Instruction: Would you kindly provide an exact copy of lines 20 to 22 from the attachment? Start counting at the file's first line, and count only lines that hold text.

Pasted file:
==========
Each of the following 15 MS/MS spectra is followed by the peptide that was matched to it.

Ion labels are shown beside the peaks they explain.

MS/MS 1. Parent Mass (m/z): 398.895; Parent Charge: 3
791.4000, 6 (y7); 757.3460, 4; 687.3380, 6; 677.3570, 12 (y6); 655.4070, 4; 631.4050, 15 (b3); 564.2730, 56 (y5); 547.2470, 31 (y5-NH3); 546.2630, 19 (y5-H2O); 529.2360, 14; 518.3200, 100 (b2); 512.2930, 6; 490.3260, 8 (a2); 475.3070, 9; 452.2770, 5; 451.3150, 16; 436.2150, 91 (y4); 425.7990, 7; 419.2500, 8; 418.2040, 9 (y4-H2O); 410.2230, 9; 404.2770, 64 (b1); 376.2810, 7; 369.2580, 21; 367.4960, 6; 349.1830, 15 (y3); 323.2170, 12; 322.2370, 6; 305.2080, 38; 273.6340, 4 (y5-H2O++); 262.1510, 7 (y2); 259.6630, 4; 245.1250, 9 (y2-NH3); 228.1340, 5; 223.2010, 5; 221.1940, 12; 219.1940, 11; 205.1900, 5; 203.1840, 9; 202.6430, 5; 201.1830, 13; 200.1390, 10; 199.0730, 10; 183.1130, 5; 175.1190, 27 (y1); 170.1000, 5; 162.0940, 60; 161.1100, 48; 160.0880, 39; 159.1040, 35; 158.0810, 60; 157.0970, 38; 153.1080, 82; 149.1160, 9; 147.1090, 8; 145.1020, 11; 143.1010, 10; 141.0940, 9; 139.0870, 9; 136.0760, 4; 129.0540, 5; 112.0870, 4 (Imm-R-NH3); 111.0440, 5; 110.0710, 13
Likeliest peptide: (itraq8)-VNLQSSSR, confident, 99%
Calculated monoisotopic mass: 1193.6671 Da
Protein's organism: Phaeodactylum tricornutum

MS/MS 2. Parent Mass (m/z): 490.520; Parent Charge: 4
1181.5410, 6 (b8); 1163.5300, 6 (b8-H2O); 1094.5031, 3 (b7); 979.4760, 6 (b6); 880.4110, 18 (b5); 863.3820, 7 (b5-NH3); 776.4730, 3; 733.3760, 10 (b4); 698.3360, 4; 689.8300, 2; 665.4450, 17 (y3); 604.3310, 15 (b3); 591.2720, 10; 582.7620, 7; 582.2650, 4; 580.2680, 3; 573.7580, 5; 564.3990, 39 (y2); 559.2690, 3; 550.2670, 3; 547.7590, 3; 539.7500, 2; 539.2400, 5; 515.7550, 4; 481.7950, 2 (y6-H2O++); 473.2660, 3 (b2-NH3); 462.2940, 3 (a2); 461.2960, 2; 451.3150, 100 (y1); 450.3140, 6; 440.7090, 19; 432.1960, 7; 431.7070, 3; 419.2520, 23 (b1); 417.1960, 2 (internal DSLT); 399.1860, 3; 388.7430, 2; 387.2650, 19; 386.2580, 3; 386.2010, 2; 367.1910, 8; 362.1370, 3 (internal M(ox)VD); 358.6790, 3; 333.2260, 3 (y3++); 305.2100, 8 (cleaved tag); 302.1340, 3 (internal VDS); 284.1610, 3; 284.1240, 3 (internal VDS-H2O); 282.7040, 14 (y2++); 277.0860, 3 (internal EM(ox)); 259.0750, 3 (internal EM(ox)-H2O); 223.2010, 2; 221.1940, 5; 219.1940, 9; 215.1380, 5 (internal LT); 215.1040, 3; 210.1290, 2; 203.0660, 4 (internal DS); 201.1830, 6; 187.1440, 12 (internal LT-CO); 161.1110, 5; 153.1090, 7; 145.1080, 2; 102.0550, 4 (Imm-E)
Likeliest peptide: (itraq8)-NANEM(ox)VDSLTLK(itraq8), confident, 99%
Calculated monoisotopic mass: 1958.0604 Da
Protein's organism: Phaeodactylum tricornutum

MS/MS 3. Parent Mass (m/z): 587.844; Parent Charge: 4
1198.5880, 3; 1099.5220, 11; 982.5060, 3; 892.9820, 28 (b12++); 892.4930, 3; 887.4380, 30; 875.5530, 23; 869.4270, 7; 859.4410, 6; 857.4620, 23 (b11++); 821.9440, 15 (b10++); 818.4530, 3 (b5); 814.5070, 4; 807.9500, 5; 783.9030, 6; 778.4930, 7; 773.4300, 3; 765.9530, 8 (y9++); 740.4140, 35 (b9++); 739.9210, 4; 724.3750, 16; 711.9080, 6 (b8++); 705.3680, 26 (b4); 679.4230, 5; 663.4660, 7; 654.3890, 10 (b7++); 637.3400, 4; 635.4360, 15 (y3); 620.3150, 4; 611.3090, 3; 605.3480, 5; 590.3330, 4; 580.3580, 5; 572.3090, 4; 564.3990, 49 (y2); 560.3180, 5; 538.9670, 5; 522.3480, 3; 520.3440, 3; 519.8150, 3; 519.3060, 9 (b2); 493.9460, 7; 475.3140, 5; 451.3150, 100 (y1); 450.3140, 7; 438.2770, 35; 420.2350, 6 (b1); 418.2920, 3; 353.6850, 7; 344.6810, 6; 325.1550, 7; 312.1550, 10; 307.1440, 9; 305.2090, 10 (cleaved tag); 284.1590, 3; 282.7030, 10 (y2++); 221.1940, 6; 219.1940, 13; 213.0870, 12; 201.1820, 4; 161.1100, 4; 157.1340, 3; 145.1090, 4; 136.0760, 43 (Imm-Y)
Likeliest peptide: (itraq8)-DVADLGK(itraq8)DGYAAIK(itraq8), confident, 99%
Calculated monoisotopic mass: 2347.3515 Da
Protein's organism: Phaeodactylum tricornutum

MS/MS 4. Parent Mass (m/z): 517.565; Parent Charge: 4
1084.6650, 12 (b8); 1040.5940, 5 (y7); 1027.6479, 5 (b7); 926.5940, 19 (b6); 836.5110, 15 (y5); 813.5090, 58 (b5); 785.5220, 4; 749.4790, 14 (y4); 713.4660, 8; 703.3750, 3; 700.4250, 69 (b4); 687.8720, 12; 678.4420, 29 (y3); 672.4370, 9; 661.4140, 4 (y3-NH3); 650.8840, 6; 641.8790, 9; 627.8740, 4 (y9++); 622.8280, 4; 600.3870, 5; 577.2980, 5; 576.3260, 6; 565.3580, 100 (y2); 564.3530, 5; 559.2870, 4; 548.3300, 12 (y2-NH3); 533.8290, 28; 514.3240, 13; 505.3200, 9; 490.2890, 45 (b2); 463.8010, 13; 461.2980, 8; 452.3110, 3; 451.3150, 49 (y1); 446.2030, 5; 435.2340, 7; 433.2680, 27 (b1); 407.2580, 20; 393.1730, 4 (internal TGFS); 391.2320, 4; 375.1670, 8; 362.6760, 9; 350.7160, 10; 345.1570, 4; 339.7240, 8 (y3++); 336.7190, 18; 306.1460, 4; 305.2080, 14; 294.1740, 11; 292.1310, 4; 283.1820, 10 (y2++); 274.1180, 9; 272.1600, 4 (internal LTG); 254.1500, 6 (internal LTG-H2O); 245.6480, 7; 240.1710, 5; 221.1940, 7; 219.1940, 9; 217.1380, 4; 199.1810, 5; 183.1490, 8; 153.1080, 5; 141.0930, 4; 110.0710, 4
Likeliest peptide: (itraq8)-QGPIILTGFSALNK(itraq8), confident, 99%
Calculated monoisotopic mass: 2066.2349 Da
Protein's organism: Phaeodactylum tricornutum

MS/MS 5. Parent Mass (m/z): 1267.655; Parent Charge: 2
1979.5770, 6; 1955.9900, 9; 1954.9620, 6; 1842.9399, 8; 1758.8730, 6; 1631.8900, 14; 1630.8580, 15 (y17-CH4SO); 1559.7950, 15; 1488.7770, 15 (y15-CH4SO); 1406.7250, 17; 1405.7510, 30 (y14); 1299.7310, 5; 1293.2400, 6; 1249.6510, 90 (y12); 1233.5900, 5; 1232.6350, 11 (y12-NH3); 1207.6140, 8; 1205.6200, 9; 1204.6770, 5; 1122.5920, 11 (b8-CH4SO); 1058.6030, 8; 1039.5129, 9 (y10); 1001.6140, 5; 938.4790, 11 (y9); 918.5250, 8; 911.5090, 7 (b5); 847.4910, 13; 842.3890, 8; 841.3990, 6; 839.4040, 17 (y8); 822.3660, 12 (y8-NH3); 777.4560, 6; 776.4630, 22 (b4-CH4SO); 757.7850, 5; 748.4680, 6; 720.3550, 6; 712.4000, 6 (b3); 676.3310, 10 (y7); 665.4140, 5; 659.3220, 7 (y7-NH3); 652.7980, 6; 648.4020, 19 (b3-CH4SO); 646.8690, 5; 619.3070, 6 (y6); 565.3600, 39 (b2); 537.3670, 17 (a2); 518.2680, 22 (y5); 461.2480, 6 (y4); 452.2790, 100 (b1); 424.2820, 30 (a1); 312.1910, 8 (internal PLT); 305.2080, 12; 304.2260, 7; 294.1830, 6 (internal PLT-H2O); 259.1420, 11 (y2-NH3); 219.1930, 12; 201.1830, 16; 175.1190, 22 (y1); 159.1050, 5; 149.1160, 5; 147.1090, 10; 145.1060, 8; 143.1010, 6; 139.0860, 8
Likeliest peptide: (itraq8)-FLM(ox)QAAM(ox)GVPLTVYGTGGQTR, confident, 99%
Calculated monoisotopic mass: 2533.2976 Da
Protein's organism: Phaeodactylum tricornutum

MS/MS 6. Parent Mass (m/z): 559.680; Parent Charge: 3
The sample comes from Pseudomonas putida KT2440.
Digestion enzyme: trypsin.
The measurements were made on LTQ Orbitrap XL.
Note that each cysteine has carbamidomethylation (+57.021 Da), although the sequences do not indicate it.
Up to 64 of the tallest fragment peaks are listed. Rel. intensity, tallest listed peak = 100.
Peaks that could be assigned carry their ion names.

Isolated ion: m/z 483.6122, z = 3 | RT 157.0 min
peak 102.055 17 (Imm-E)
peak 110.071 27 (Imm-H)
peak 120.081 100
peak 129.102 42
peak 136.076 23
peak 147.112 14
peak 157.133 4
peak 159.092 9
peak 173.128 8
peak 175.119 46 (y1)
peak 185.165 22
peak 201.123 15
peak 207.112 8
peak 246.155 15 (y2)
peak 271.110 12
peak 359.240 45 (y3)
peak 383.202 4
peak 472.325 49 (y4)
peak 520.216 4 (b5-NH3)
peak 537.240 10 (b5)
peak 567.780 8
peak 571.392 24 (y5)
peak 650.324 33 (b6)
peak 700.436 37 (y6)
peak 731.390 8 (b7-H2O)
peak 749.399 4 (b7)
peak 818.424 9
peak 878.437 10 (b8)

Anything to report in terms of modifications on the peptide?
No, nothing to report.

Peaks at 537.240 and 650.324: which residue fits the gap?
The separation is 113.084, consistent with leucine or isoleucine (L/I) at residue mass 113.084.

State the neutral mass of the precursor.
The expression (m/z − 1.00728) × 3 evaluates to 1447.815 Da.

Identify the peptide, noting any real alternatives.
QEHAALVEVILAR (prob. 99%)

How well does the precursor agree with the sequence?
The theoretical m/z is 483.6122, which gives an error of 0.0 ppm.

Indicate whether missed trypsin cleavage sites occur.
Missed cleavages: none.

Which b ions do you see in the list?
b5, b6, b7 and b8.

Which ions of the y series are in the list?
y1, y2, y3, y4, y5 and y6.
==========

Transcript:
Likeliest peptide: (itraq8)-QGPIILTGFSALNK(itraq8), confident, 99%
Calculated monoisotopic mass: 2066.2349 Da
Protein's organism: Phaeodactylum tricornutum